If you are contributing the maximum amount in your tax deferred accounts (401k, 403b, IRA) and you have money still available to invest, what should you do? Should you use the funds to start paying off your mortgage early or invest the fund in your taxable accounts towards retirement? This decision is based on the interest rate of your mortgage. If your interest rate is high you should start paying down your mortgage, if it is low you should invest the money. High and low rates are relative terms taking into account your current tax situation and options available for investing.
Current US Treasury Rates
To decide if your rate is high or low you need to know what the risk-free interest rate you could receive on your money. A typical proxy for a risk-free return is US government bonds. Current rates on US treasuries is available from the U.S. Department of Treasury. Looking at this site you should find the rate that corresponds to the remaining duration of your mortgage (or how long you plan to stay in your current home if you plan to sell your home before your last mortgage payment). On Friday, February 6, 2015 the 20 year treasury yield was 2.28% and the 30 year treasury yield was 2.51%.
Income from US treasuries is taxed at your ordinary income tax rate (your largest income tax rate). Mortgage interest is deductible as an itemized deduction.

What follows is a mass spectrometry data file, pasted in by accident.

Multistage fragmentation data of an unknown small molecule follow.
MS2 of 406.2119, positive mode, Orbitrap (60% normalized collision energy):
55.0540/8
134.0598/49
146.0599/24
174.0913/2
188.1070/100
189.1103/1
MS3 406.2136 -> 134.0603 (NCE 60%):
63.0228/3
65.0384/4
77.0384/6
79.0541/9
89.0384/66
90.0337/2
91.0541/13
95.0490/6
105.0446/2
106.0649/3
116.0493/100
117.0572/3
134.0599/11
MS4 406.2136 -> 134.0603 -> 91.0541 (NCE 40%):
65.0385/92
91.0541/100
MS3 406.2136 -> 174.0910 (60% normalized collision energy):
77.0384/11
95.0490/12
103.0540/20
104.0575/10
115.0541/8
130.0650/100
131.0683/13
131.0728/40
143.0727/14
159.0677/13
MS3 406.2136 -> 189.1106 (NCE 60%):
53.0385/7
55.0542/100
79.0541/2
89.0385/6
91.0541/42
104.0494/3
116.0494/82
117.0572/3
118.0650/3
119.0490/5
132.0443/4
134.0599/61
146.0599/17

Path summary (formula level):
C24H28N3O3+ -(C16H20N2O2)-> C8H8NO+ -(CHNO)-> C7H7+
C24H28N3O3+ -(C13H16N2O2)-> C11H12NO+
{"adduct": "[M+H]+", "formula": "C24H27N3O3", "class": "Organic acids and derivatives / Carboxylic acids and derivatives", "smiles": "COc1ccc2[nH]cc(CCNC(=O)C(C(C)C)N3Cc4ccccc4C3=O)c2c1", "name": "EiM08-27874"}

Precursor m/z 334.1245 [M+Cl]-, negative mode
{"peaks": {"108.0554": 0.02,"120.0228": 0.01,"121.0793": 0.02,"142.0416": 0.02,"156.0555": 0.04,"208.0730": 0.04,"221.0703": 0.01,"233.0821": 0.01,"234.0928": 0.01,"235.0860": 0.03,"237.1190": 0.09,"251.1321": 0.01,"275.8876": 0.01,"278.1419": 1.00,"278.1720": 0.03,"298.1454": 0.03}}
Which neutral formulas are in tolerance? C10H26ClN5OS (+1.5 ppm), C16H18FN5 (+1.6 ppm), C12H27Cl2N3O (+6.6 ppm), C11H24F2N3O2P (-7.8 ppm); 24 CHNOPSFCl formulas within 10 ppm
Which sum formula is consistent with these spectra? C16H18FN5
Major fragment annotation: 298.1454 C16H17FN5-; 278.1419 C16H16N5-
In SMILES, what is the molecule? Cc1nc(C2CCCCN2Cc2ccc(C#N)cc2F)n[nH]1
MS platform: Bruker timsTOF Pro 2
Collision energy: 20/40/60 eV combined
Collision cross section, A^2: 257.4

- 28% ordinary income tax rate
- 3.00% fixed mortgage rate with 20 years remaining
- The after-tax mortgage interest rate is 2.16% ( 3.00% x ( 1 - 28% tax rate ) )
- 2.28% investment return for 20 years from current US treasury rates
- The after-tax investment return is 1.64% ( 2.28% x ( 1 - 28% tax rate ) )
Investment in Taxable Account
Investment in Tax-deferred Account
Investment in Tax-deferred Account (unable to deduct mortgage interest)
Analyzing the scenarios above:
- if you are already contributing the maximum to your tax-deferred accounts then you should pay down your mortgage early (investment in taxable account scenario above)
- if you can still contribute to your tax-deferred accounts then you should invest in your tax-deferred account (investment in tax-deferred account scenario above) unless your mortgage interest is not deductible as an itemized deduction
Why not compare to Stock Returns
Even though your total portfolio return is estimated to be higher based on investing in stocks, you should not use your portfolio return because you have already decided on your appropriate asset allocation. In other words, ignoring your mortgage, you already can have more stocks in your portfolio and increase returns. If your current portfolio is 100% stocks, this is the only time where it is appropriate to compare your mortgage rate to stocks returns, since you have decided to not invest in bonds.
Additionally, you may choose to pay off your mortgage early if you are opposed to having any debt, even though the math may say that you should invest (for instance, investment in tax-deferred account scenario above). You also may want to have liquidity by having investment funds available to cover an emergency fund instead of using those funds to pay down your mortgage. Every persons situation is unique, but I hope this post gives you some additional information to decide what the best decision is for you. Based on the above analysis, I am paying down my mortgage as quickly as possible.